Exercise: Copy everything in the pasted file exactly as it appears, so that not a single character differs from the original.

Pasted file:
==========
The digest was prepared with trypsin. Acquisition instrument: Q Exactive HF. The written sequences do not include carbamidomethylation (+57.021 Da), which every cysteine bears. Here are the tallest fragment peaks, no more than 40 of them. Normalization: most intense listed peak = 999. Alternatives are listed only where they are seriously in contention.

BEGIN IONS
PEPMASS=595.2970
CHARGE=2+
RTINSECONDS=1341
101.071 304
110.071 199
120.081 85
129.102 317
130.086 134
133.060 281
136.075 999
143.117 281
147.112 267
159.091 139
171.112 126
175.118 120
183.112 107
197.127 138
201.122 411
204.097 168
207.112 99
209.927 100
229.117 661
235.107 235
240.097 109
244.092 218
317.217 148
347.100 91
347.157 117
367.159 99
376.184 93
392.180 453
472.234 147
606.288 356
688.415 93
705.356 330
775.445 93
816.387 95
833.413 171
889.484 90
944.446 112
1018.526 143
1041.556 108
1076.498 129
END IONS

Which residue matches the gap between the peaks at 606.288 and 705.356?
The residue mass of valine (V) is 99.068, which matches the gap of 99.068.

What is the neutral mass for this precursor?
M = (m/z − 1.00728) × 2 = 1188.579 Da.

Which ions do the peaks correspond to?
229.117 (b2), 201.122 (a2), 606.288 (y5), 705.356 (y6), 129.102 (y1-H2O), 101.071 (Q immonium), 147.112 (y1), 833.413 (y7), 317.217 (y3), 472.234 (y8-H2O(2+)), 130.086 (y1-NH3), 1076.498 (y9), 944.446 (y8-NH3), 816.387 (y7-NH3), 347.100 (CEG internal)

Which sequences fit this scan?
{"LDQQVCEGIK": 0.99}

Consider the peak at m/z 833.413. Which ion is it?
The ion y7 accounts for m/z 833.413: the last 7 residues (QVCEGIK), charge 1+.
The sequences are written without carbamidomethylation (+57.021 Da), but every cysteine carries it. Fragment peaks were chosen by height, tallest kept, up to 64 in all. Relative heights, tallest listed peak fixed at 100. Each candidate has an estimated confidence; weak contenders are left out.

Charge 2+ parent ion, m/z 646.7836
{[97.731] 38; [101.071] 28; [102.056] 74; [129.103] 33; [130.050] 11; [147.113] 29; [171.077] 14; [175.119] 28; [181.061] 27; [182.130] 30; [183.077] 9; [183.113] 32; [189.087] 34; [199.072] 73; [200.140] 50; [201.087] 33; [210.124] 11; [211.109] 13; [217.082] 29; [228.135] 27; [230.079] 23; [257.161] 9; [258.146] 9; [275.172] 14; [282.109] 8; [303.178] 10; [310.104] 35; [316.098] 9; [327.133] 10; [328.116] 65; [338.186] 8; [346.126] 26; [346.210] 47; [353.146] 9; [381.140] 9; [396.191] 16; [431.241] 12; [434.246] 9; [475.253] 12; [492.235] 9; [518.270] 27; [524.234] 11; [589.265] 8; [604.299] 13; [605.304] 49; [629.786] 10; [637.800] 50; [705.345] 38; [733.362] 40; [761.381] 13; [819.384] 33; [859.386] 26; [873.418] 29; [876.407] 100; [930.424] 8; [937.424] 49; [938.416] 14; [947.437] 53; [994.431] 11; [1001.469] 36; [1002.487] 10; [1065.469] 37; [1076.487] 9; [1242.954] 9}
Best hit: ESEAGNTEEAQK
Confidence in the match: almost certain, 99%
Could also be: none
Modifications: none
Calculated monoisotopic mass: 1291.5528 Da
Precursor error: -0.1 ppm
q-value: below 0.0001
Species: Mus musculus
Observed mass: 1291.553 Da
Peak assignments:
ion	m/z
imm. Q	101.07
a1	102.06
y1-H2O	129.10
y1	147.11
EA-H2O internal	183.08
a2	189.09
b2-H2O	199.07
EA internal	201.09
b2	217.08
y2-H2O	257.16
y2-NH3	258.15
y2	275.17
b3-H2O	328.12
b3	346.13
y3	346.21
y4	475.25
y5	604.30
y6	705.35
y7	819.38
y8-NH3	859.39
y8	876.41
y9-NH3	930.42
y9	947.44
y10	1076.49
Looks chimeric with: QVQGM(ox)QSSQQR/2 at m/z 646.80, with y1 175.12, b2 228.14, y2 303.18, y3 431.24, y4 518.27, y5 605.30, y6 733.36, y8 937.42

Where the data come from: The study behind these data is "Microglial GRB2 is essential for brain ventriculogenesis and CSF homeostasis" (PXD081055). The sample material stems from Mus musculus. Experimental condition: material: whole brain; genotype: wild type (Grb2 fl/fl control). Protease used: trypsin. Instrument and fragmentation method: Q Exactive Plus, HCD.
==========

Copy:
The digest was prepared with trypsin. Acquisition instrument: Q Exactive HF. The written sequences do not include carbamidomethylation (+57.021 Da), which every cysteine bears. Here are the tallest fragment peaks, no more than 40 of them. Normalization: most intense listed peak = 999. Alternatives are listed only where they are seriously in contention.

BEGIN IONS
PEPMASS=595.2970
CHARGE=2+
RTINSECONDS=1341
101.071 304
110.071 199
120.081 85
129.102 317
130.086 134
133.060 281
136.075 999
143.117 281
147.112 267
159.091 139
171.112 126
175.118 120
183.112 107
197.127 138
201.122 411
204.097 168
207.112 99
209.927 100
229.117 661
235.107 235
240.097 109
244.092 218
317.217 148
347.100 91
347.157 117
367.159 99
376.184 93
392.180 453
472.234 147
606.288 356
688.415 93
705.356 330
775.445 93
816.387 95
833.413 171
889.484 90
944.446 112
1018.526 143
1041.556 108
1076.498 129
END IONS

Which residue matches the gap between the peaks at 606.288 and 705.356?
The residue mass of valine (V) is 99.068, which matches the gap of 99.068.

What is the neutral mass for this precursor?
M = (m/z − 1.00728) × 2 = 1188.579 Da.

Which ions do the peaks correspond to?
229.117 (b2), 201.122 (a2), 606.288 (y5), 705.356 (y6), 129.102 (y1-H2O), 101.071 (Q immonium), 147.112 (y1), 833.413 (y7), 317.217 (y3), 472.234 (y8-H2O(2+)), 130.086 (y1-NH3), 1076.498 (y9), 944.446 (y8-NH3), 816.387 (y7-NH3), 347.100 (CEG internal)

Which sequences fit this scan?
{"LDQQVCEGIK": 0.99}

Consider the peak at m/z 833.413. Which ion is it?
The ion y7 accounts for m/z 833.413: the last 7 residues (QVCEGIK), charge 1+.
The sequences are written without carbamidomethylation (+57.021 Da), but every cysteine carries it. Fragment peaks were chosen by height, tallest kept, up to 64 in all. Relative heights, tallest listed peak fixed at 100. Each candidate has an estimated confidence; weak contenders are left out.

Charge 2+ parent ion, m/z 646.7836
{[97.731] 38; [101.071] 28; [102.056] 74; [129.103] 33; [130.050] 11; [147.113] 29; [171.077] 14; [175.119] 28; [181.061] 27; [182.130] 30; [183.077] 9; [183.113] 32; [189.087] 34; [199.072] 73; [200.140] 50; [201.087] 33; [210.124] 11; [211.109] 13; [217.082] 29; [228.135] 27; [230.079] 23; [257.161] 9; [258.146] 9; [275.172] 14; [282.109] 8; [303.178] 10; [310.104] 35; [316.098] 9; [327.133] 10; [328.116] 65; [338.186] 8; [346.126] 26; [346.210] 47; [353.146] 9; [381.140] 9; [396.191] 16; [431.241] 12; [434.246] 9; [475.253] 12; [492.235] 9; [518.270] 27; [524.234] 11; [589.265] 8; [604.299] 13; [605.304] 49; [629.786] 10; [637.800] 50; [705.345] 38; [733.362] 40; [761.381] 13; [819.384] 33; [859.386] 26; [873.418] 29; [876.407] 100; [930.424] 8; [937.424] 49; [938.416] 14; [947.437] 53; [994.431] 11; [1001.469] 36; [1002.487] 10; [1065.469] 37; [1076.487] 9; [1242.954] 9}
Best hit: ESEAGNTEEAQK
Confidence in the match: almost certain, 99%
Could also be: none
Modifications: none
Calculated monoisotopic mass: 1291.5528 Da
Precursor error: -0.1 ppm
q-value: below 0.0001
Species: Mus musculus
Observed mass: 1291.553 Da
Peak assignments:
ion	m/z
imm. Q	101.07
a1	102.06
y1-H2O	129.10
y1	147.11
EA-H2O internal	183.08
a2	189.09
b2-H2O	199.07
EA internal	201.09
b2	217.08
y2-H2O	257.16
y2-NH3	258.15
y2	275.17
b3-H2O	328.12
b3	346.13
y3	346.21
y4	475.25
y5	604.30
y6	705.35
y7	819.38
y8-NH3	859.39
y8	876.41
y9-NH3	930.42
y9	947.44
y10	1076.49
Looks chimeric with: QVQGM(ox)QSSQQR/2 at m/z 646.80, with y1 175.12, b2 228.14, y2 303.18, y3 431.24, y4 518.27, y5 605.30, y6 733.36, y8 937.42

Where the data come from: The study behind these data is "Microglial GRB2 is essential for brain ventriculogenesis and CSF homeostasis" (PXD081055). The sample material stems from Mus musculus. Experimental condition: material: whole brain; genotype: wild type (Grb2 fl/fl control). Protease used: trypsin. Instrument and fragmentation method: Q Exactive Plus, HCD.